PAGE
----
Questioning is, without competition, my favourite pedagogical tool. It is fun, energetic and allows us to assess, engage, challenge and progress students in a quick fire or in depth barrage of well thought out ideas.
Questioning is probably also the tool in our pedagogical belt, that stands out the most to spectators from the profession. If I am sat in on an interview lesson, questioning is the thing that stands out the most to me because it shows so much at once about the relationship a teacher has with students, their subject knowledge and passion. For all those reasons, plus the fact that as teachers we ask up to 400 questions a day (Hastings, 2003), this is one thing that is well worth practising and learning as much about as we can.
One of the best bits of advice I have heard being given to people who are seeking to improve their practice is to plan specific questions in before this. To do this I would consider the following key questions yourself before planning them.
- Who are the key students who struggle with your subject/this topic? Keep them engaged by asking them questions but also bouncing those questions to other students to support where needed.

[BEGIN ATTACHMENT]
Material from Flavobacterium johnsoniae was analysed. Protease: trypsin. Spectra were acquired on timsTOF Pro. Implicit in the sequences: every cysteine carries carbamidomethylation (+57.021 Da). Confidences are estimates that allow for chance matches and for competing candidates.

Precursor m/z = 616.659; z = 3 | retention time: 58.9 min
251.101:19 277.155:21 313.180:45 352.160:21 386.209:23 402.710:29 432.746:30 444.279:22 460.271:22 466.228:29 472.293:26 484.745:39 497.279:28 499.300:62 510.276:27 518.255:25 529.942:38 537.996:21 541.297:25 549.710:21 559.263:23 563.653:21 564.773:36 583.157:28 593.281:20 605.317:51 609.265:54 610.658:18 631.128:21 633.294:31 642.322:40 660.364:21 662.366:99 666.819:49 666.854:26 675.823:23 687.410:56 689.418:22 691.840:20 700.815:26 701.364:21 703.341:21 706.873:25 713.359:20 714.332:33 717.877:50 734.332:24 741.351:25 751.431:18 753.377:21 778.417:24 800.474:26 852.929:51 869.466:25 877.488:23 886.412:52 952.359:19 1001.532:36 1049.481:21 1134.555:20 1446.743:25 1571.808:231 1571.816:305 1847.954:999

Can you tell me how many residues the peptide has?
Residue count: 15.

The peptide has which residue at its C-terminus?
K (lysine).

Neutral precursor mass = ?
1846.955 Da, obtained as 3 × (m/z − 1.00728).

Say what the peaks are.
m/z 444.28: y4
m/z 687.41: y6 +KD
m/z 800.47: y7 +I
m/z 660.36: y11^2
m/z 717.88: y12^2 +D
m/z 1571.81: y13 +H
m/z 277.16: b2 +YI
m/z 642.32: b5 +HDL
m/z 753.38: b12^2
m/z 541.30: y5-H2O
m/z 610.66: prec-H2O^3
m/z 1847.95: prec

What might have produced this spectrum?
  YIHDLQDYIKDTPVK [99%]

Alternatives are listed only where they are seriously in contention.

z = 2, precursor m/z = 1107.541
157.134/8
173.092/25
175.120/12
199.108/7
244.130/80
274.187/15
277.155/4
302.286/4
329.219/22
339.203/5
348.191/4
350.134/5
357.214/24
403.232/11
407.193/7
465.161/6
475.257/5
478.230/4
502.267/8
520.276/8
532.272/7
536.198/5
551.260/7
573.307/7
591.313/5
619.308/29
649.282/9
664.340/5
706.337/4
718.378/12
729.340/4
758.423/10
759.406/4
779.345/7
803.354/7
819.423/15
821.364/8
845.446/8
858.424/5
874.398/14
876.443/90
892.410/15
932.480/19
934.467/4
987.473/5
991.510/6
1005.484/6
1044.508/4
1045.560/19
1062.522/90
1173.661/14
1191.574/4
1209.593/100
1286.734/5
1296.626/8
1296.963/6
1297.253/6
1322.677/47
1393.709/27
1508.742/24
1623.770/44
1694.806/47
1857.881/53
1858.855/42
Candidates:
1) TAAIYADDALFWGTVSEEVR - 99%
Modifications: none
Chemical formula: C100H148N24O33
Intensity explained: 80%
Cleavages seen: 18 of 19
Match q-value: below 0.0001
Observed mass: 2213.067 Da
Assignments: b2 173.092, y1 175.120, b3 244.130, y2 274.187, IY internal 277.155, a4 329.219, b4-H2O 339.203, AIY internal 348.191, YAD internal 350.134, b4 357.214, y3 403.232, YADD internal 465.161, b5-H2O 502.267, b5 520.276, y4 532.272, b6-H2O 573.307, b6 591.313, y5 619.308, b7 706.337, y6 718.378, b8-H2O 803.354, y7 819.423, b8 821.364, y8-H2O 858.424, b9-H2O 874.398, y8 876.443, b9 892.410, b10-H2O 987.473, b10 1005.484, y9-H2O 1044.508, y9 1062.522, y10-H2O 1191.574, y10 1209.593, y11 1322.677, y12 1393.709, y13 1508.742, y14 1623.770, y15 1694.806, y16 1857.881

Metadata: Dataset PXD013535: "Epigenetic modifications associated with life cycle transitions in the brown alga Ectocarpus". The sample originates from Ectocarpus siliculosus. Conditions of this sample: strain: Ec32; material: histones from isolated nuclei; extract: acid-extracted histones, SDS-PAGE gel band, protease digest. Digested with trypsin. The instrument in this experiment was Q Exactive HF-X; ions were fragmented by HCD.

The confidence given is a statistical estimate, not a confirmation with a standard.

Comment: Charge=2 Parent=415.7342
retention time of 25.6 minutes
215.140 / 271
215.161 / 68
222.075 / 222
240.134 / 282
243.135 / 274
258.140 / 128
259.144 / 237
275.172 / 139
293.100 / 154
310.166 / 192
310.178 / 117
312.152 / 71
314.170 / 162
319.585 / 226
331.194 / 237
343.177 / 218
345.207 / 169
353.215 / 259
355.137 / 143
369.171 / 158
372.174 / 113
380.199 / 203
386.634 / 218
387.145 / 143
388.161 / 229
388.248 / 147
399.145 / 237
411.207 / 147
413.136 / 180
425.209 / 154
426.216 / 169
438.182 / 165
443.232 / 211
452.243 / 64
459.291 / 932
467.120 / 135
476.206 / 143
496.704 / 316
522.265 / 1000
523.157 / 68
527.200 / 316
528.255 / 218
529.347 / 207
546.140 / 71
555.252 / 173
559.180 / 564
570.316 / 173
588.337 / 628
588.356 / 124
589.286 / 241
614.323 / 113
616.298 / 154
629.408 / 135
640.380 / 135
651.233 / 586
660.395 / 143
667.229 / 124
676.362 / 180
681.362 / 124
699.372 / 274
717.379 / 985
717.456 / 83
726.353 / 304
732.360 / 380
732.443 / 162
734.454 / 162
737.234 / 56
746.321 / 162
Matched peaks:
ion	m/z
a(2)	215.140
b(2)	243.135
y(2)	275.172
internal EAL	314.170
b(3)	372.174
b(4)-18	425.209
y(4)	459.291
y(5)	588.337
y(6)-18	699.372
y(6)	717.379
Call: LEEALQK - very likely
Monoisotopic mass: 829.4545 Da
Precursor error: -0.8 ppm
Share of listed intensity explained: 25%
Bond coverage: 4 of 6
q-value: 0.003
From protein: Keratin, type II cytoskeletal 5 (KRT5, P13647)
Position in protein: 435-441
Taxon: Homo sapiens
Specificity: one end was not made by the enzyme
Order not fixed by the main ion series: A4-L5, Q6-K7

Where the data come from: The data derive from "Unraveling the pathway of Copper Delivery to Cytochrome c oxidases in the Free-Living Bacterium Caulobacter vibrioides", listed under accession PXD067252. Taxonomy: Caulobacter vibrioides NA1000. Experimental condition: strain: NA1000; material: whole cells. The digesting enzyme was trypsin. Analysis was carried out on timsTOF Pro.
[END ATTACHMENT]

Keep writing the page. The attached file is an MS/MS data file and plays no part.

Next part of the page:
- What are the most important nuggets of knowledge from this lesson you want to get students to retain?
- What are the key discussion points for this topic you would like students to engage with and begin to debate or analyse?
- How does this lesson link in to the bigger picture? Does it tie to lessons that have gone previously, how can you ask questions to tie in prior knowledge for that? Does it link to future lessons? What lines of enquiry could you focus on now that you will build on in the future?
- How can you get the students to respond using academic language and prompts? What skills are you wanting students to learn? In history we have our key concepts, how can you link them in?
After answering these questions you should be in a good position to start planning questions for your students as well! When you walk into some classrooms it may feel like the teachers know the above questions instinctively but that is probably the result of having thought about it in advance, sometimes for years.
The next wonderful thing about questioning, is the different styles have different purposes. Decide what you want to achieve above and then choose the questioning style beneath to help you. They usually have stems that I will show as well. Note – you don’t have to stick to one style. I try to use all of these styles in one round of questioning and frequently bounce the questions out as the lesson continues to keep everybody on their toes.